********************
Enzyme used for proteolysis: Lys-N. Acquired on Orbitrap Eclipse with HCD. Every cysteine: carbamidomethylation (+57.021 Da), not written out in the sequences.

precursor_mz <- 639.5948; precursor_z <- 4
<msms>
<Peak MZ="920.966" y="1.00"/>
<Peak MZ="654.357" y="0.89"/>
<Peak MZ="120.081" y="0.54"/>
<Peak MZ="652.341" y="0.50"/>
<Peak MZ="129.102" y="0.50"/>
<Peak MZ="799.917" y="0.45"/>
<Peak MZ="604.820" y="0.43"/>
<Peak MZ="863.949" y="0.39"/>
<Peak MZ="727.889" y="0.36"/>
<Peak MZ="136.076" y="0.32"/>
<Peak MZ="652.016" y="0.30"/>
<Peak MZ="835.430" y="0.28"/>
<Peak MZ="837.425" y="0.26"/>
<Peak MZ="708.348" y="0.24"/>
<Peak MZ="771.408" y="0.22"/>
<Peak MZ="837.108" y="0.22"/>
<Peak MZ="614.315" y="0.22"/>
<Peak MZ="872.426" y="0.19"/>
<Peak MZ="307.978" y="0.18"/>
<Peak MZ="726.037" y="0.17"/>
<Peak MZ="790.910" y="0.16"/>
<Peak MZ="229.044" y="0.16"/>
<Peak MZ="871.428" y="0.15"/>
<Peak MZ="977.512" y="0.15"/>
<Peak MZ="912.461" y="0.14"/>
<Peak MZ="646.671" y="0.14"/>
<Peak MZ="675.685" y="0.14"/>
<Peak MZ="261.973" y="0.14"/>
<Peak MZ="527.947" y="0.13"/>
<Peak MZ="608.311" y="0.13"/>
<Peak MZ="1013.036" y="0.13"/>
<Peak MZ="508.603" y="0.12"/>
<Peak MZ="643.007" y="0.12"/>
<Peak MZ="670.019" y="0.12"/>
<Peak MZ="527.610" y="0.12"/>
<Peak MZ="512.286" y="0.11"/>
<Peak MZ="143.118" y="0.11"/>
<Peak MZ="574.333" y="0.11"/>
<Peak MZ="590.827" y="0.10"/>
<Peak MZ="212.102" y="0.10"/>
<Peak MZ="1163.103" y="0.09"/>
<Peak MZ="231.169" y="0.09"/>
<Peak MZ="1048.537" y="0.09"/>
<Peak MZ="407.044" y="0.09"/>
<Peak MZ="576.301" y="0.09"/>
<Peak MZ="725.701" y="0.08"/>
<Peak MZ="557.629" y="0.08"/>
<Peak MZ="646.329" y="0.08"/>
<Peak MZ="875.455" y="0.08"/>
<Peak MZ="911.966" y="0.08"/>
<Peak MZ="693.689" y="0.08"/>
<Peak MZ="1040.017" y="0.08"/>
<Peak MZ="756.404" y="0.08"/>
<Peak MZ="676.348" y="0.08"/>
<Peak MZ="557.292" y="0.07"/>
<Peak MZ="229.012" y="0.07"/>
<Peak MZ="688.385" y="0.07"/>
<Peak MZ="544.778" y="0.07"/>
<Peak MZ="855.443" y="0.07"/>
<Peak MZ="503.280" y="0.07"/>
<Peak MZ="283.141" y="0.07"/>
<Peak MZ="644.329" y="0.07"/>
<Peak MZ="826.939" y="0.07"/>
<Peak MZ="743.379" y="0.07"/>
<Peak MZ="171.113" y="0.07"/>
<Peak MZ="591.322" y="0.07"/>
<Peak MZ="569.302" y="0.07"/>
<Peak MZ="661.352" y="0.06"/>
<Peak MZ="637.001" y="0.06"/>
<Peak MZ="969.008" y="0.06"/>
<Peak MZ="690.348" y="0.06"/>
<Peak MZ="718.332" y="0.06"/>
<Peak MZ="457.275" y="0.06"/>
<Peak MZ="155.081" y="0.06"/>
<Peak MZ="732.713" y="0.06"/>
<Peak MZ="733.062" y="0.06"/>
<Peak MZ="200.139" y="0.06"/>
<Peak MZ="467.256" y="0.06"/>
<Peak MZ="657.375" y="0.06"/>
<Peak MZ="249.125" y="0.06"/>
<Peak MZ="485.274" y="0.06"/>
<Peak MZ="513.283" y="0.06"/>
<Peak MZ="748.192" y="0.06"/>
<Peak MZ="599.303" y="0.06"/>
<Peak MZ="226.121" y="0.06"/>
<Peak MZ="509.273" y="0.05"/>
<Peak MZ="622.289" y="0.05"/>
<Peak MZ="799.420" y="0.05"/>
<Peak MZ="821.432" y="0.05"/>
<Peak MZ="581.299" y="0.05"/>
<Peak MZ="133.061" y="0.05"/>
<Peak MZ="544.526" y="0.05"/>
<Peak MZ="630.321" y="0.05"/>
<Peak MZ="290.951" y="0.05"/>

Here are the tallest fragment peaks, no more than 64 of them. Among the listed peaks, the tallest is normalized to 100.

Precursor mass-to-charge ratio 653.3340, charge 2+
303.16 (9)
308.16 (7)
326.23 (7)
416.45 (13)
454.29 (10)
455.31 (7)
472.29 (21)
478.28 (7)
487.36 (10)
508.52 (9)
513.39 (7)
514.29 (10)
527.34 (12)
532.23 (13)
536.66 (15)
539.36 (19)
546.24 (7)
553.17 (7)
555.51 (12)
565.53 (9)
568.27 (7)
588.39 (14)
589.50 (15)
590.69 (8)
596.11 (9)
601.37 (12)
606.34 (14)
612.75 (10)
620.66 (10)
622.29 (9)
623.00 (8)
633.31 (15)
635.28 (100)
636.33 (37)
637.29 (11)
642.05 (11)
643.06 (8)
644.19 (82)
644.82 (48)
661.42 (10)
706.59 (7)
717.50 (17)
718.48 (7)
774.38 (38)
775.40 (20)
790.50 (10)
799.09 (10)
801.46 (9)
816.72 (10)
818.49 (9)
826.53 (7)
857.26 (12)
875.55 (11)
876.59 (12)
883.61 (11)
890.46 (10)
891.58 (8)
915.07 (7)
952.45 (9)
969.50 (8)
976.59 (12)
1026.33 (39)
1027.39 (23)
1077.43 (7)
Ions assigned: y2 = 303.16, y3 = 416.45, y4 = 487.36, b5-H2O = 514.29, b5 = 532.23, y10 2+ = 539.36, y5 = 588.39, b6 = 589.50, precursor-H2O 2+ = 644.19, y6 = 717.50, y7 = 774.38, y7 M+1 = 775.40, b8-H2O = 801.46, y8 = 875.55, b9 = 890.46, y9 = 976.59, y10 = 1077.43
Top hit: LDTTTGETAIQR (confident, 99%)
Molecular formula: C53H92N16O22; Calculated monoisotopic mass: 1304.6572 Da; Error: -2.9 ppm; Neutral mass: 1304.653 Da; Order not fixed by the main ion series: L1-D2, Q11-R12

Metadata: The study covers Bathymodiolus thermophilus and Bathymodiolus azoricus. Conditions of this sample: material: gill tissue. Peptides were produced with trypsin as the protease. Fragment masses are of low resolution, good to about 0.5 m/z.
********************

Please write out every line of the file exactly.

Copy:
Enzyme used for proteolysis: Lys-N. Acquired on Orbitrap Eclipse with HCD. Every cysteine: carbamidomethylation (+57.021 Da), not written out in the sequences.

precursor_mz <- 639.5948; precursor_z <- 4
<msms>
<Peak MZ="920.966" y="1.00"/>
<Peak MZ="654.357" y="0.89"/>
<Peak MZ="120.081" y="0.54"/>
<Peak MZ="652.341" y="0.50"/>
<Peak MZ="129.102" y="0.50"/>
<Peak MZ="799.917" y="0.45"/>
<Peak MZ="604.820" y="0.43"/>
<Peak MZ="863.949" y="0.39"/>
<Peak MZ="727.889" y="0.36"/>
<Peak MZ="136.076" y="0.32"/>
<Peak MZ="652.016" y="0.30"/>
<Peak MZ="835.430" y="0.28"/>
<Peak MZ="837.425" y="0.26"/>
<Peak MZ="708.348" y="0.24"/>
<Peak MZ="771.408" y="0.22"/>
<Peak MZ="837.108" y="0.22"/>
<Peak MZ="614.315" y="0.22"/>
<Peak MZ="872.426" y="0.19"/>
<Peak MZ="307.978" y="0.18"/>
<Peak MZ="726.037" y="0.17"/>
<Peak MZ="790.910" y="0.16"/>
<Peak MZ="229.044" y="0.16"/>
<Peak MZ="871.428" y="0.15"/>
<Peak MZ="977.512" y="0.15"/>
<Peak MZ="912.461" y="0.14"/>
<Peak MZ="646.671" y="0.14"/>
<Peak MZ="675.685" y="0.14"/>
<Peak MZ="261.973" y="0.14"/>
<Peak MZ="527.947" y="0.13"/>
<Peak MZ="608.311" y="0.13"/>
<Peak MZ="1013.036" y="0.13"/>
<Peak MZ="508.603" y="0.12"/>
<Peak MZ="643.007" y="0.12"/>
<Peak MZ="670.019" y="0.12"/>
<Peak MZ="527.610" y="0.12"/>
<Peak MZ="512.286" y="0.11"/>
<Peak MZ="143.118" y="0.11"/>
<Peak MZ="574.333" y="0.11"/>
<Peak MZ="590.827" y="0.10"/>
<Peak MZ="212.102" y="0.10"/>
<Peak MZ="1163.103" y="0.09"/>
<Peak MZ="231.169" y="0.09"/>
<Peak MZ="1048.537" y="0.09"/>
<Peak MZ="407.044" y="0.09"/>
<Peak MZ="576.301" y="0.09"/>
<Peak MZ="725.701" y="0.08"/>
<Peak MZ="557.629" y="0.08"/>
<Peak MZ="646.329" y="0.08"/>
<Peak MZ="875.455" y="0.08"/>
<Peak MZ="911.966" y="0.08"/>
<Peak MZ="693.689" y="0.08"/>
<Peak MZ="1040.017" y="0.08"/>
<Peak MZ="756.404" y="0.08"/>
<Peak MZ="676.348" y="0.08"/>
<Peak MZ="557.292" y="0.07"/>
<Peak MZ="229.012" y="0.07"/>
<Peak MZ="688.385" y="0.07"/>
<Peak MZ="544.778" y="0.07"/>
<Peak MZ="855.443" y="0.07"/>
<Peak MZ="503.280" y="0.07"/>
<Peak MZ="283.141" y="0.07"/>
<Peak MZ="644.329" y="0.07"/>
<Peak MZ="826.939" y="0.07"/>
<Peak MZ="743.379" y="0.07"/>
<Peak MZ="171.113" y="0.07"/>
<Peak MZ="591.322" y="0.07"/>
<Peak MZ="569.302" y="0.07"/>
<Peak MZ="661.352" y="0.06"/>
<Peak MZ="637.001" y="0.06"/>
<Peak MZ="969.008" y="0.06"/>
<Peak MZ="690.348" y="0.06"/>
<Peak MZ="718.332" y="0.06"/>
<Peak MZ="457.275" y="0.06"/>
<Peak MZ="155.081" y="0.06"/>
<Peak MZ="732.713" y="0.06"/>
<Peak MZ="733.062" y="0.06"/>
<Peak MZ="200.139" y="0.06"/>
<Peak MZ="467.256" y="0.06"/>
<Peak MZ="657.375" y="0.06"/>
<Peak MZ="249.125" y="0.06"/>
<Peak MZ="485.274" y="0.06"/>
<Peak MZ="513.283" y="0.06"/>
<Peak MZ="748.192" y="0.06"/>
<Peak MZ="599.303" y="0.06"/>
<Peak MZ="226.121" y="0.06"/>
<Peak MZ="509.273" y="0.05"/>
<Peak MZ="622.289" y="0.05"/>
<Peak MZ="799.420" y="0.05"/>
<Peak MZ="821.432" y="0.05"/>
<Peak MZ="581.299" y="0.05"/>
<Peak MZ="133.061" y="0.05"/>
<Peak MZ="544.526" y="0.05"/>
<Peak MZ="630.321" y="0.05"/>
<Peak MZ="290.951" y="0.05"/>

Here are the tallest fragment peaks, no more than 64 of them. Among the listed peaks, the tallest is normalized to 100.

Precursor mass-to-charge ratio 653.3340, charge 2+
303.16 (9)
308.16 (7)
326.23 (7)
416.45 (13)
454.29 (10)
455.31 (7)
472.29 (21)
478.28 (7)
487.36 (10)
508.52 (9)
513.39 (7)
514.29 (10)
527.34 (12)
532.23 (13)
536.66 (15)
539.36 (19)
546.24 (7)
553.17 (7)
555.51 (12)
565.53 (9)
568.27 (7)
588.39 (14)
589.50 (15)
590.69 (8)
596.11 (9)
601.37 (12)
606.34 (14)
612.75 (10)
620.66 (10)
622.29 (9)
623.00 (8)
633.31 (15)
635.28 (100)
636.33 (37)
637.29 (11)
642.05 (11)
643.06 (8)
644.19 (82)
644.82 (48)
661.42 (10)
706.59 (7)
717.50 (17)
718.48 (7)
774.38 (38)
775.40 (20)
790.50 (10)
799.09 (10)
801.46 (9)
816.72 (10)
818.49 (9)
826.53 (7)
857.26 (12)
875.55 (11)
876.59 (12)
883.61 (11)
890.46 (10)
891.58 (8)
915.07 (7)
952.45 (9)
969.50 (8)
976.59 (12)
1026.33 (39)
1027.39 (23)
1077.43 (7)
Ions assigned: y2 = 303.16, y3 = 416.45, y4 = 487.36, b5-H2O = 514.29, b5 = 532.23, y10 2+ = 539.36, y5 = 588.39, b6 = 589.50, precursor-H2O 2+ = 644.19, y6 = 717.50, y7 = 774.38, y7 M+1 = 775.40, b8-H2O = 801.46, y8 = 875.55, b9 = 890.46, y9 = 976.59, y10 = 1077.43
Top hit: LDTTTGETAIQR (confident, 99%)
Molecular formula: C53H92N16O22; Calculated monoisotopic mass: 1304.6572 Da; Error: -2.9 ppm; Neutral mass: 1304.653 Da; Order not fixed by the main ion series: L1-D2, Q11-R12

Metadata: The study covers Bathymodiolus thermophilus and Bathymodiolus azoricus. Conditions of this sample: material: gill tissue. Peptides were produced with trypsin as the protease. Fragment masses are of low resolution, good to about 0.5 m/z.